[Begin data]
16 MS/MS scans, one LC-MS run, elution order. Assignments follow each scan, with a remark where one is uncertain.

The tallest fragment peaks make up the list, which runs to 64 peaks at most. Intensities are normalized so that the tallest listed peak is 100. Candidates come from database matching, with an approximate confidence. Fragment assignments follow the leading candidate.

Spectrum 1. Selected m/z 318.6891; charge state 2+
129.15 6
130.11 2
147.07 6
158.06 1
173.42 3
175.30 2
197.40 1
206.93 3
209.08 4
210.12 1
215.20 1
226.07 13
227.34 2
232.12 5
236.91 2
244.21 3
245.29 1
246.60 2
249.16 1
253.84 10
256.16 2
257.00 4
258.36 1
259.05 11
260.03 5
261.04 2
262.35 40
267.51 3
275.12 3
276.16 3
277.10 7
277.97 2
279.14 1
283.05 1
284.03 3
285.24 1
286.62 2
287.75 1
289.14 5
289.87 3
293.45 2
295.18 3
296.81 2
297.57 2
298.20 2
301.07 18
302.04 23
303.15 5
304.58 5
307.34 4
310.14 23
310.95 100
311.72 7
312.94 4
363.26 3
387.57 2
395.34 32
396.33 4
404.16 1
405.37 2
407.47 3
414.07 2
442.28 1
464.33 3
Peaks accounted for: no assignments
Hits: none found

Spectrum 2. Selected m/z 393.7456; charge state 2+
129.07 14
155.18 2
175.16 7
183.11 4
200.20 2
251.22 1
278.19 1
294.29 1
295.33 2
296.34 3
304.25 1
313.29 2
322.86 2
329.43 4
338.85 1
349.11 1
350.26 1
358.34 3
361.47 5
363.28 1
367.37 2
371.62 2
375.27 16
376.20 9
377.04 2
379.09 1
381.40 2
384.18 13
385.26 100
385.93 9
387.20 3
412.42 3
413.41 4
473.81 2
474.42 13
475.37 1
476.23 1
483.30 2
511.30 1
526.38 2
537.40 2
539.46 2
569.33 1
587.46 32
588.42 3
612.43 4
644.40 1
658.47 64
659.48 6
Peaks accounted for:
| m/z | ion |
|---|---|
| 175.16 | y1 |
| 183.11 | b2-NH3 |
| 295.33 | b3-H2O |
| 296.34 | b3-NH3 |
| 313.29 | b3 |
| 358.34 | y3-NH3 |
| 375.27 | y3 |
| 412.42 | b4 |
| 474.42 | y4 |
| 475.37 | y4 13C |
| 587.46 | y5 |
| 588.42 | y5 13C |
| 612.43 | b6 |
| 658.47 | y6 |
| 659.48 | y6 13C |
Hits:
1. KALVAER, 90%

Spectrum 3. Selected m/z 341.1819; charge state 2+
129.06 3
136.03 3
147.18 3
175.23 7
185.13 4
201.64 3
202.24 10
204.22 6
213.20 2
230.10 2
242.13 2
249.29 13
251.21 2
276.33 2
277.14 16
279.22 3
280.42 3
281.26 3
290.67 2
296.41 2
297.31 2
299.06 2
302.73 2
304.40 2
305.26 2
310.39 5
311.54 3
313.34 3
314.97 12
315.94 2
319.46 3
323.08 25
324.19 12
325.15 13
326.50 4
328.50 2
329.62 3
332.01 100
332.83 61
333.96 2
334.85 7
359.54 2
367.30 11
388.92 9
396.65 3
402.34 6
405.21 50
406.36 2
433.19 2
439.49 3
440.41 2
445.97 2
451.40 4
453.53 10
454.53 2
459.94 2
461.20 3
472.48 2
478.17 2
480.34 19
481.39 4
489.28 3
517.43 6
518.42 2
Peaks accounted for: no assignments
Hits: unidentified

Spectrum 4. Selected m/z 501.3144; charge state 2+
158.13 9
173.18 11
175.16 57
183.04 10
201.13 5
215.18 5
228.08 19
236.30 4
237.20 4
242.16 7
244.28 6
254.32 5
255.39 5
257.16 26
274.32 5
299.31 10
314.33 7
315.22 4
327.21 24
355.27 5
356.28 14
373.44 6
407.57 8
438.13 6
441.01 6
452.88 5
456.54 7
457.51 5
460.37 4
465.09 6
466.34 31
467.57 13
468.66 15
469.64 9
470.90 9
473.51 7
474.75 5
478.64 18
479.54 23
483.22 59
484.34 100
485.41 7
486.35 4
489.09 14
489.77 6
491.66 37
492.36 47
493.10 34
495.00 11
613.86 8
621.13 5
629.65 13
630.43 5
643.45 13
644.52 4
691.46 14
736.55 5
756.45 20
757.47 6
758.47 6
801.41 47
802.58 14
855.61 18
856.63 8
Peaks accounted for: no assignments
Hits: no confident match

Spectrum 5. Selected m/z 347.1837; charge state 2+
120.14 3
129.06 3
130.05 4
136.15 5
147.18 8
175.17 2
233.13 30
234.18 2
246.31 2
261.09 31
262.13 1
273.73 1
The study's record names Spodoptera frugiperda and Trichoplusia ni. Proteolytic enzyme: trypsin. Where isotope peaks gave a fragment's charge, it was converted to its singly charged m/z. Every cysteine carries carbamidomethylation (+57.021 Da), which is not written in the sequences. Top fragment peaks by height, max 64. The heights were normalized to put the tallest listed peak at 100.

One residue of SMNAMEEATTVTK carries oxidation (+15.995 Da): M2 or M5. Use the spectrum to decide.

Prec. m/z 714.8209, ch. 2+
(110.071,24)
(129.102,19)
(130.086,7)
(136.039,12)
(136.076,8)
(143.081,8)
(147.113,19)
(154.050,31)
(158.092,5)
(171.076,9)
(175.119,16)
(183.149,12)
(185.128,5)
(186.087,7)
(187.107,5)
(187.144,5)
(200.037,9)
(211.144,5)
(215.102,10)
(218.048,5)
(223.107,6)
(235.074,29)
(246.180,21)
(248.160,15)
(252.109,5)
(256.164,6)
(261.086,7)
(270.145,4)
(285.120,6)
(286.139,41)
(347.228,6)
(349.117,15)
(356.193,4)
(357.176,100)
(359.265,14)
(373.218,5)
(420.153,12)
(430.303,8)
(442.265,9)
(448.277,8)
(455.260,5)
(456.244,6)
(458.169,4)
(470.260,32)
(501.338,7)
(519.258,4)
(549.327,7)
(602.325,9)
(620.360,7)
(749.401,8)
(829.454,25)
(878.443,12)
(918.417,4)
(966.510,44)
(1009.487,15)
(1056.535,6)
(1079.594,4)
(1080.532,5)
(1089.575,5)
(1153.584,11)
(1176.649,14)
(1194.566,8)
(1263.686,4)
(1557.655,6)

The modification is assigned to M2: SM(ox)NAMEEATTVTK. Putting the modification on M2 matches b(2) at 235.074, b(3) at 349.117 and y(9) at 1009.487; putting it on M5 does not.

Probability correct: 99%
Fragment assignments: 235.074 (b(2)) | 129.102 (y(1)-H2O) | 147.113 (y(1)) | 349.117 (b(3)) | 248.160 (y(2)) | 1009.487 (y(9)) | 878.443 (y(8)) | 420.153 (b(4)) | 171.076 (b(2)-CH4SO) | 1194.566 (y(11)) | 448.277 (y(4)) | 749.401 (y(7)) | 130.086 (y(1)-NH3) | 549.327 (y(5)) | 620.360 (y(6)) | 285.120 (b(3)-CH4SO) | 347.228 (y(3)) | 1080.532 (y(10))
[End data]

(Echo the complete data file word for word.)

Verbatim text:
16 MS/MS scans, one LC-MS run, elution order. Assignments follow each scan, with a remark where one is uncertain.

The tallest fragment peaks make up the list, which runs to 64 peaks at most. Intensities are normalized so that the tallest listed peak is 100. Candidates come from database matching, with an approximate confidence. Fragment assignments follow the leading candidate.

Spectrum 1. Selected m/z 318.6891; charge state 2+
129.15 6
130.11 2
147.07 6
158.06 1
173.42 3
175.30 2
197.40 1
206.93 3
209.08 4
210.12 1
215.20 1
226.07 13
227.34 2
232.12 5
236.91 2
244.21 3
245.29 1
246.60 2
249.16 1
253.84 10
256.16 2
257.00 4
258.36 1
259.05 11
260.03 5
261.04 2
262.35 40
267.51 3
275.12 3
276.16 3
277.10 7
277.97 2
279.14 1
283.05 1
284.03 3
285.24 1
286.62 2
287.75 1
289.14 5
289.87 3
293.45 2
295.18 3
296.81 2
297.57 2
298.20 2
301.07 18
302.04 23
303.15 5
304.58 5
307.34 4
310.14 23
310.95 100
311.72 7
312.94 4
363.26 3
387.57 2
395.34 32
396.33 4
404.16 1
405.37 2
407.47 3
414.07 2
442.28 1
464.33 3
Peaks accounted for: no assignments
Hits: none found

Spectrum 2. Selected m/z 393.7456; charge state 2+
129.07 14
155.18 2
175.16 7
183.11 4
200.20 2
251.22 1
278.19 1
294.29 1
295.33 2
296.34 3
304.25 1
313.29 2
322.86 2
329.43 4
338.85 1
349.11 1
350.26 1
358.34 3
361.47 5
363.28 1
367.37 2
371.62 2
375.27 16
376.20 9
377.04 2
379.09 1
381.40 2
384.18 13
385.26 100
385.93 9
387.20 3
412.42 3
413.41 4
473.81 2
474.42 13
475.37 1
476.23 1
483.30 2
511.30 1
526.38 2
537.40 2
539.46 2
569.33 1
587.46 32
588.42 3
612.43 4
644.40 1
658.47 64
659.48 6
Peaks accounted for:
| m/z | ion |
|---|---|
| 175.16 | y1 |
| 183.11 | b2-NH3 |
| 295.33 | b3-H2O |
| 296.34 | b3-NH3 |
| 313.29 | b3 |
| 358.34 | y3-NH3 |
| 375.27 | y3 |
| 412.42 | b4 |
| 474.42 | y4 |
| 475.37 | y4 13C |
| 587.46 | y5 |
| 588.42 | y5 13C |
| 612.43 | b6 |
| 658.47 | y6 |
| 659.48 | y6 13C |
Hits:
1. KALVAER, 90%

Spectrum 3. Selected m/z 341.1819; charge state 2+
129.06 3
136.03 3
147.18 3
175.23 7
185.13 4
201.64 3
202.24 10
204.22 6
213.20 2
230.10 2
242.13 2
249.29 13
251.21 2
276.33 2
277.14 16
279.22 3
280.42 3
281.26 3
290.67 2
296.41 2
297.31 2
299.06 2
302.73 2
304.40 2
305.26 2
310.39 5
311.54 3
313.34 3
314.97 12
315.94 2
319.46 3
323.08 25
324.19 12
325.15 13
326.50 4
328.50 2
329.62 3
332.01 100
332.83 61
333.96 2
334.85 7
359.54 2
367.30 11
388.92 9
396.65 3
402.34 6
405.21 50
406.36 2
433.19 2
439.49 3
440.41 2
445.97 2
451.40 4
453.53 10
454.53 2
459.94 2
461.20 3
472.48 2
478.17 2
480.34 19
481.39 4
489.28 3
517.43 6
518.42 2
Peaks accounted for: no assignments
Hits: unidentified

Spectrum 4. Selected m/z 501.3144; charge state 2+
158.13 9
173.18 11
175.16 57
183.04 10
201.13 5
215.18 5
228.08 19
236.30 4
237.20 4
242.16 7
244.28 6
254.32 5
255.39 5
257.16 26
274.32 5
299.31 10
314.33 7
315.22 4
327.21 24
355.27 5
356.28 14
373.44 6
407.57 8
438.13 6
441.01 6
452.88 5
456.54 7
457.51 5
460.37 4
465.09 6
466.34 31
467.57 13
468.66 15
469.64 9
470.90 9
473.51 7
474.75 5
478.64 18
479.54 23
483.22 59
484.34 100
485.41 7
486.35 4
489.09 14
489.77 6
491.66 37
492.36 47
493.10 34
495.00 11
613.86 8
621.13 5
629.65 13
630.43 5
643.45 13
644.52 4
691.46 14
736.55 5
756.45 20
757.47 6
758.47 6
801.41 47
802.58 14
855.61 18
856.63 8
Peaks accounted for: no assignments
Hits: no confident match

Spectrum 5. Selected m/z 347.1837; charge state 2+
120.14 3
129.06 3
130.05 4
136.15 5
147.18 8
175.17 2
233.13 30
234.18 2
246.31 2
261.09 31
262.13 1
273.73 1
The study's record names Spodoptera frugiperda and Trichoplusia ni. Proteolytic enzyme: trypsin. Where isotope peaks gave a fragment's charge, it was converted to its singly charged m/z. Every cysteine carries carbamidomethylation (+57.021 Da), which is not written in the sequences. Top fragment peaks by height, max 64. The heights were normalized to put the tallest listed peak at 100.

One residue of SMNAMEEATTVTK carries oxidation (+15.995 Da): M2 or M5. Use the spectrum to decide.

Prec. m/z 714.8209, ch. 2+
(110.071,24)
(129.102,19)
(130.086,7)
(136.039,12)
(136.076,8)
(143.081,8)
(147.113,19)
(154.050,31)
(158.092,5)
(171.076,9)
(175.119,16)
(183.149,12)
(185.128,5)
(186.087,7)
(187.107,5)
(187.144,5)
(200.037,9)
(211.144,5)
(215.102,10)
(218.048,5)
(223.107,6)
(235.074,29)
(246.180,21)
(248.160,15)
(252.109,5)
(256.164,6)
(261.086,7)
(270.145,4)
(285.120,6)
(286.139,41)
(347.228,6)
(349.117,15)
(356.193,4)
(357.176,100)
(359.265,14)
(373.218,5)
(420.153,12)
(430.303,8)
(442.265,9)
(448.277,8)
(455.260,5)
(456.244,6)
(458.169,4)
(470.260,32)
(501.338,7)
(519.258,4)
(549.327,7)
(602.325,9)
(620.360,7)
(749.401,8)
(829.454,25)
(878.443,12)
(918.417,4)
(966.510,44)
(1009.487,15)
(1056.535,6)
(1079.594,4)
(1080.532,5)
(1089.575,5)
(1153.584,11)
(1176.649,14)
(1194.566,8)
(1263.686,4)
(1557.655,6)

The modification is assigned to M2: SM(ox)NAMEEATTVTK. Putting the modification on M2 matches b(2) at 235.074, b(3) at 349.117 and y(9) at 1009.487; putting it on M5 does not.

Probability correct: 99%
Fragment assignments: 235.074 (b(2)) | 129.102 (y(1)-H2O) | 147.113 (y(1)) | 349.117 (b(3)) | 248.160 (y(2)) | 1009.487 (y(9)) | 878.443 (y(8)) | 420.153 (b(4)) | 171.076 (b(2)-CH4SO) | 1194.566 (y(11)) | 448.277 (y(4)) | 749.401 (y(7)) | 130.086 (y(1)-NH3) | 549.327 (y(5)) | 620.360 (y(6)) | 285.120 (b(3)-CH4SO) | 347.228 (y(3)) | 1080.532 (y(10))